Nevada Cops Sued Over Helmet Law Enforcement

A dozen bikers have sued Clark County, Nev., over enforcement of the state’s helmet law, and the group is seeking class action status for their case.

In a suit was filed this week in U.S. District Court against the county – and five cities within Clark County: Las Vegas, North Las Vegas, Henderson, Mesquite and Boulder City, the plaintiffs say helmet law enforcement efforts violate their Fourth Amendment protections from illegal search and seizure, according to the case cited in the Las Vegas Sun

“Defendants, through their agents, have an ongoing pattern and practice of issuing helmet tickets to the class members that are not supported by constitutionally sufficient probable cause, thereby violating the civil rights of the class members,” claims the suit, filed by Las Vegas attorney Travis Barrick.

Previous efforts to repeal Nevada’s helmet law, which was originally enacted in 1972,  have failed, but ff the court certifies the class action status of the suit, it could include more than 40,000 motorcycle riders in Clark County and pose a serious threat to the current helmet law in the state.

Motorcycle Helmet Law Facts ( From A Report Generated by Adam Fitzwater and Hadley Perry )

Motorcycle Fatality Rates

Common sense would seem to dictate that of riders did not wear helmets than more riders would be killed, causing fatality rates to increase. This, however, is not exactly true according to recent evidence. States with no helmet laws actually have a fatality rate lower than that of states with mandatory helmet laws. There are several reasons for this. Firstly, states with voluntary helmet laws as a whole have better rider education programs and better-prepared riders. This education leads to better decisions made by the riders that in turn, reduce accidents and fatalities. The second reason for this fact is the increased number of registrations translated to more bikes on the road. There are in fact more fatalities as a whole, but when compared to the number of registrations, the fatalities per rider are actually less.

The following tables from the Motorcycle Industry Council show that the states with voluntary helmet laws actually do have fewer fatalities per accident, and fewer accidents per motorcycles registered in 1993.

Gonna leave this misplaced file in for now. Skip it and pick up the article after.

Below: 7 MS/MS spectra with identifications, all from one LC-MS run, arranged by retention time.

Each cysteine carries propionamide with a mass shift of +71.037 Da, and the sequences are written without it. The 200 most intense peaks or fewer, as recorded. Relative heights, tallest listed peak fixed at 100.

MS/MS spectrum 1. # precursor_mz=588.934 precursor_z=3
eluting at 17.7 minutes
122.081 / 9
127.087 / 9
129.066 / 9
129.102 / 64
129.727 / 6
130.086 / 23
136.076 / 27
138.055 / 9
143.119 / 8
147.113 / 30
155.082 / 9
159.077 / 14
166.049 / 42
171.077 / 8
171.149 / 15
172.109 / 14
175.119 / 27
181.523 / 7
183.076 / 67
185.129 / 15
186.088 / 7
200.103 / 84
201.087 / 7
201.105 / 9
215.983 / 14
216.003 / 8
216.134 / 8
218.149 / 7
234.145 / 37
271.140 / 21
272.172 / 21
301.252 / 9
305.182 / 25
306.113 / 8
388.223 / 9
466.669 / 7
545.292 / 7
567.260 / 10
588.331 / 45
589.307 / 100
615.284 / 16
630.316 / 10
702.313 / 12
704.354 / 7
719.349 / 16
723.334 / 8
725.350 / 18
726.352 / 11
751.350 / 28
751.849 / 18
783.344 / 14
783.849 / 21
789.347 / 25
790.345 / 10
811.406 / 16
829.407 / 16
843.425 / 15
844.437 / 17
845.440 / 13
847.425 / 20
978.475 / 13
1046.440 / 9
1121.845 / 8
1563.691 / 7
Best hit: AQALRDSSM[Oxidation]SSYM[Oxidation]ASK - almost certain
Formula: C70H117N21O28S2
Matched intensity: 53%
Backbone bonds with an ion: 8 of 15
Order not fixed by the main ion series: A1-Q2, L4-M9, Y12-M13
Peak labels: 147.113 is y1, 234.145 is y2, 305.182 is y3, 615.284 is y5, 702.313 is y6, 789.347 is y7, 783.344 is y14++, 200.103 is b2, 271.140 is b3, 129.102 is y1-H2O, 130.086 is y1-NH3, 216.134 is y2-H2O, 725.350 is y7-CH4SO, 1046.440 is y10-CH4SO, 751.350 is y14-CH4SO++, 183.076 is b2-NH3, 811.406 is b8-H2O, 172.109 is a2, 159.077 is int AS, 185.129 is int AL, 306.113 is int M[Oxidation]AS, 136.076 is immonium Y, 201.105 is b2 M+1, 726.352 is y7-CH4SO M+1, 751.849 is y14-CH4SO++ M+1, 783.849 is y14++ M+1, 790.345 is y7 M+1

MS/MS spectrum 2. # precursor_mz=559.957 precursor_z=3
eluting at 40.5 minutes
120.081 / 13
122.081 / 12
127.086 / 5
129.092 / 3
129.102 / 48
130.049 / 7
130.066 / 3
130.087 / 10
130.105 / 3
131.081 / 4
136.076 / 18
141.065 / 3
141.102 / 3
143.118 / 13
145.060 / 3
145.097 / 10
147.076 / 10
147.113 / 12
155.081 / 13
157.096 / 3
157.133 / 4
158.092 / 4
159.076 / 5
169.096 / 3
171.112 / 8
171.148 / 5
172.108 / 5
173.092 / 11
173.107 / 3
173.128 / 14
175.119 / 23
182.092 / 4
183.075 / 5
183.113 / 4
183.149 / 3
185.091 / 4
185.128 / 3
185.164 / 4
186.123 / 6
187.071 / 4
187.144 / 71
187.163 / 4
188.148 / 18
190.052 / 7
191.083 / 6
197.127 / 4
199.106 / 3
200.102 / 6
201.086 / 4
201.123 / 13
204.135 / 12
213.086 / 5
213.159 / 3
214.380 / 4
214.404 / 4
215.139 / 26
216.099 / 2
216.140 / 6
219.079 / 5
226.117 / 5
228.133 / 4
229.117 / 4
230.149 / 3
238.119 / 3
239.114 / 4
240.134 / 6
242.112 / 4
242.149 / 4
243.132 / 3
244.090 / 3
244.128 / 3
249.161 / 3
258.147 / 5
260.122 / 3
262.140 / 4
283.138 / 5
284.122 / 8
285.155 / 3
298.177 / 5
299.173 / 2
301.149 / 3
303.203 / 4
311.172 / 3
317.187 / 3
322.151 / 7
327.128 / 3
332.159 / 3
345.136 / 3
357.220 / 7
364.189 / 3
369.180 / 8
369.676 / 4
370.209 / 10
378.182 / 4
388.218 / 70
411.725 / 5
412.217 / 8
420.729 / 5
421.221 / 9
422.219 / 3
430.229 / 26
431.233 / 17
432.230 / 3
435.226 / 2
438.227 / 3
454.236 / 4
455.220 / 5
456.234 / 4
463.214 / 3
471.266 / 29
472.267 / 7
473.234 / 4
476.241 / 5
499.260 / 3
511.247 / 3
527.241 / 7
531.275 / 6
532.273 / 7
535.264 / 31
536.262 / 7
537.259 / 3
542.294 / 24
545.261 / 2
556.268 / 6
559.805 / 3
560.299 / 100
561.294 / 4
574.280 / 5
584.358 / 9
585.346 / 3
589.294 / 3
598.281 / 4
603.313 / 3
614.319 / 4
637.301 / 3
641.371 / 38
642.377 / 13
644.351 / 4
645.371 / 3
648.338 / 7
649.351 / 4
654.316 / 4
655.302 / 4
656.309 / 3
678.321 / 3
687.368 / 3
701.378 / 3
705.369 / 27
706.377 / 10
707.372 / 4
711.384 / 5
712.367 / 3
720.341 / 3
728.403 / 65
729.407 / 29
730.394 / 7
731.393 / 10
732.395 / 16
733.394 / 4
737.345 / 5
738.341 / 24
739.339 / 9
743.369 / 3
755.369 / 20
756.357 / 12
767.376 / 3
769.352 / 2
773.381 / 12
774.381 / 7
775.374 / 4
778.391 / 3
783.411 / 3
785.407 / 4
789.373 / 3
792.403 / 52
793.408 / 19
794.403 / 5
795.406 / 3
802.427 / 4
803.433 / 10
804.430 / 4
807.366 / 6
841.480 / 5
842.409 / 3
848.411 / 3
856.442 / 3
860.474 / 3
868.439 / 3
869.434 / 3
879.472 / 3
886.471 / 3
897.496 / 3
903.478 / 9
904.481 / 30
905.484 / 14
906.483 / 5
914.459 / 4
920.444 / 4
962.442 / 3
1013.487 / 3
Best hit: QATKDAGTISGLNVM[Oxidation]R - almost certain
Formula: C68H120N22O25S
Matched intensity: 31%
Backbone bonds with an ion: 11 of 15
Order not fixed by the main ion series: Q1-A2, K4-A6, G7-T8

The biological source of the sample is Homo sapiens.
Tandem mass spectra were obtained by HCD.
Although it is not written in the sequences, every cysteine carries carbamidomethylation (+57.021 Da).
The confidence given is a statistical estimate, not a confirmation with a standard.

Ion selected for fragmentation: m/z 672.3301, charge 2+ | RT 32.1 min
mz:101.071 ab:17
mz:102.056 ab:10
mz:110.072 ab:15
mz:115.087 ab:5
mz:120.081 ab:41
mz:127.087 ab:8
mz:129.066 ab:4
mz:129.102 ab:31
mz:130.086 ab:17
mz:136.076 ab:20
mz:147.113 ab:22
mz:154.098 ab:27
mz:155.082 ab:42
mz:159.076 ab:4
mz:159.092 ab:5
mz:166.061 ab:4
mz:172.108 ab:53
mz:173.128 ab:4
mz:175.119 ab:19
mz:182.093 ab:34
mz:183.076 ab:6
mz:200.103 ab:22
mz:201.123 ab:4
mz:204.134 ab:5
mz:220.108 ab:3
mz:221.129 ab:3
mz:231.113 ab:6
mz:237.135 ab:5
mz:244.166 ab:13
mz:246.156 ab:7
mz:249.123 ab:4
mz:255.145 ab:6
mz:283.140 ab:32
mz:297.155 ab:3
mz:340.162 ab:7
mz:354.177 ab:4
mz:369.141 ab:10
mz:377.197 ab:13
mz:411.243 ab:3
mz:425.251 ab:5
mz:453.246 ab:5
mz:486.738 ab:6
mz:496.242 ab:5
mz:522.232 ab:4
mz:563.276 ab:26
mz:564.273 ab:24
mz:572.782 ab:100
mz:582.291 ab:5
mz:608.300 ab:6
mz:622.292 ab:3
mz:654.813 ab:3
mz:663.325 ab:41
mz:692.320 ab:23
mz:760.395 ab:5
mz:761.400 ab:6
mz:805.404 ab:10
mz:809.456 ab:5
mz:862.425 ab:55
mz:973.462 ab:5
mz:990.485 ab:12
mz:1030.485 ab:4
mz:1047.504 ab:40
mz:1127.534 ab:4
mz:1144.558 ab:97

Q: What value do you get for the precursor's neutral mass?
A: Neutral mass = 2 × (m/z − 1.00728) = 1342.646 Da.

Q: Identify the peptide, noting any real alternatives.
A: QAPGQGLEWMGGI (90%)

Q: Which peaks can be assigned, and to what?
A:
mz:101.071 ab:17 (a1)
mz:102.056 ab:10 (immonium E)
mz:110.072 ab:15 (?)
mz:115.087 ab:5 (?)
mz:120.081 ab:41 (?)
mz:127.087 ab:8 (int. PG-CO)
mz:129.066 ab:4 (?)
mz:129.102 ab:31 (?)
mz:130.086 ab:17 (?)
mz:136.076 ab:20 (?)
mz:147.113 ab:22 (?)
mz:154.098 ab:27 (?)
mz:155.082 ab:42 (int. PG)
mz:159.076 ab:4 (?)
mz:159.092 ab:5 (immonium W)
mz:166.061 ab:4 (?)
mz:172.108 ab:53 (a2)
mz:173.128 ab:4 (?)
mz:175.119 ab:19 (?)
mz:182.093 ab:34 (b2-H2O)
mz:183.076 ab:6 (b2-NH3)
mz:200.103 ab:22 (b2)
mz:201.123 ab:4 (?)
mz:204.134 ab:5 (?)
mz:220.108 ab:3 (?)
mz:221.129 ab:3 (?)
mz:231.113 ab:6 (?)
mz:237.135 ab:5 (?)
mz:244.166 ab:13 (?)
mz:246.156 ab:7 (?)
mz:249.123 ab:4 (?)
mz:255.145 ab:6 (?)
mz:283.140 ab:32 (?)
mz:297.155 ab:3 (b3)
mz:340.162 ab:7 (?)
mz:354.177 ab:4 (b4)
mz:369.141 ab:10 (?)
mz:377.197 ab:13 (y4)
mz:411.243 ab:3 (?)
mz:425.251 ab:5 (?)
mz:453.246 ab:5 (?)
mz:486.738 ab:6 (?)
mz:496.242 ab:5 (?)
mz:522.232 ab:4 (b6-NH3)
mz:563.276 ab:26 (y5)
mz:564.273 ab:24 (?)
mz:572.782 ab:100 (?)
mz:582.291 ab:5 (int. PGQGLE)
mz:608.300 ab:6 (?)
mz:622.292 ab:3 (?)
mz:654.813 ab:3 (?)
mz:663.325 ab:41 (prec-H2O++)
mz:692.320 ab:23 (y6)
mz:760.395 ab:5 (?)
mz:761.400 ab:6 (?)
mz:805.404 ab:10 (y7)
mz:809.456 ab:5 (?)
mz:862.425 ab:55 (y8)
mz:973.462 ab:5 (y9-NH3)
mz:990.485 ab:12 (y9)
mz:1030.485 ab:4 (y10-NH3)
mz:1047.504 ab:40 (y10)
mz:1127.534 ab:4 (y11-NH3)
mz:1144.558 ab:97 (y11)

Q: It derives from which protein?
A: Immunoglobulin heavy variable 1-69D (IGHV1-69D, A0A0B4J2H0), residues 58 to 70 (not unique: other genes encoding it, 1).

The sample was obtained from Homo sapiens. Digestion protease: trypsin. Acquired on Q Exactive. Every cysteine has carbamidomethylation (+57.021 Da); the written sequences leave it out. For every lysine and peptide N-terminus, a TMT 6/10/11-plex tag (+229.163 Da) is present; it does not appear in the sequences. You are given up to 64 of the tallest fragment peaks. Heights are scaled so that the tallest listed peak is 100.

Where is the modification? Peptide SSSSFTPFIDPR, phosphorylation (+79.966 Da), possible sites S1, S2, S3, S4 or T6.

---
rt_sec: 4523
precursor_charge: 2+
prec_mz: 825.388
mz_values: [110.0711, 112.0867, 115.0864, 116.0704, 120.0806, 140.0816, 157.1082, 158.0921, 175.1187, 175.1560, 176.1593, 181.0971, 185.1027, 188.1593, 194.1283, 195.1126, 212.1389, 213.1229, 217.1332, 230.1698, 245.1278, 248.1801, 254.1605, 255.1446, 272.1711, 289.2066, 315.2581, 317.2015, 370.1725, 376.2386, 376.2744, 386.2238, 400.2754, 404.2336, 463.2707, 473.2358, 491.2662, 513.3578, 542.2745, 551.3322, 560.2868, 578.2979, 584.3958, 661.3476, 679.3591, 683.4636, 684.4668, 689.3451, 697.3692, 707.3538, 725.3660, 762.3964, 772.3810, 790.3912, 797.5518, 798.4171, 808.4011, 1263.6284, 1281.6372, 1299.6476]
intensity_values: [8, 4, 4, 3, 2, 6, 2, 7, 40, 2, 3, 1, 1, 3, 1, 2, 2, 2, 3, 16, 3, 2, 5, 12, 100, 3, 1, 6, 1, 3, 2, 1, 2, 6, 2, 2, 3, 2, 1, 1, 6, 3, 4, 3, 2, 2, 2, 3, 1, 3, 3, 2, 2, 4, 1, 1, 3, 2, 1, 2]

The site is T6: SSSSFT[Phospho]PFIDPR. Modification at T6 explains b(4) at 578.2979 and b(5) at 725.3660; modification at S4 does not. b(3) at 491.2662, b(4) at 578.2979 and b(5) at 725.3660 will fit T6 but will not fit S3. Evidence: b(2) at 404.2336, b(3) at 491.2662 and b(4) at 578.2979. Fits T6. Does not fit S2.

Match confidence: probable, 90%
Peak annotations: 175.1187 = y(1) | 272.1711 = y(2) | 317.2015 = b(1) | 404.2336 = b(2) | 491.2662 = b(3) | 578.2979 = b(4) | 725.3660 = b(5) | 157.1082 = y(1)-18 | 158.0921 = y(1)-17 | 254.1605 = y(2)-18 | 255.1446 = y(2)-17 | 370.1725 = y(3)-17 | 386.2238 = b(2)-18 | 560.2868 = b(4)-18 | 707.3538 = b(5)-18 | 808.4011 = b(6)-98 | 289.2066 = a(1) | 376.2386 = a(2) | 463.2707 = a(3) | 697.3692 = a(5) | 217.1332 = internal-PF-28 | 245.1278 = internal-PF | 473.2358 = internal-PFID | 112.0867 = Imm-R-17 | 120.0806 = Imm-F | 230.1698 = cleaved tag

Summary of 1993 State Motorcycle Accident Statistics

Registrations Reported Accidents Fatalities Accidents per 10,000 registrations Fatalities per 100 accidents
Mandatory Helmet Use 2,352,293 52,270 1,557 222.21 2.98
Voluntary Helmet Use 1,497,923 29,062 844 194.02 2.90
Total 3,850,216 81,332 2,401 211.24 2.95

Summary of 1993 State Motorcycle Accident Statistics as a Percentage.

Registrations Reported Accidents Fatalities
Mandatory Helmet Use 61% 64% 65%
Voluntary Helmet Use 39% 36% 35%
Total 100% 100% 100%

1994 Motorcycle Statistical Annual, Motorcycle Industry Council

Death Accident Ratio before and after Helmet Law in Maryland

Year Accidents Deaths DAR
Before Mandatory Helmet Law 1985 3,182 72 2.26%
1986 2,823 84 2.98%
1987 2,328 65 2.79%
1988 2,010 61 3.03%
1989 1,693 46 2.72%
1990 1,714 46 2.68%
1991 1,752 53 3.03%
Total Accidents 15,502
Total Deaths 427
Death Accident Ratio Before Mandatory Helmet Law 2.75%

Year Accidents Deaths DAR
After Mandatory Helmet Law
(1992) 1992 1,417 55 3.88%
1993 985 43 4.37%
1994 1,083 30 2.77%
1995 989 27 2.73%
1996 889 28 3.15%
1997 898 27 3.01%
1998 966 34 3.52%
1999 1,070 46 4.30%
2000 727 52 7.15%
Total Accidents 9, 024
Total Deaths 342
Death Accident Ratio After Mandatory Helmet Law 3.79%

In Maryland, the death rate increased after the mandatory helmet law was introduced.
The Death to Accident Ration (DAR) increases significantly in Maryland after the laws is passed, which means that helmet laws cannot be credited as having the benefits that helmet laws proponents claim. The reason the number of accidents is reduced is because after the mandatory helmet law was passed, fewer people ride, and many of those who continue to ride, ride fewer miles resulting in a decrease in accidents.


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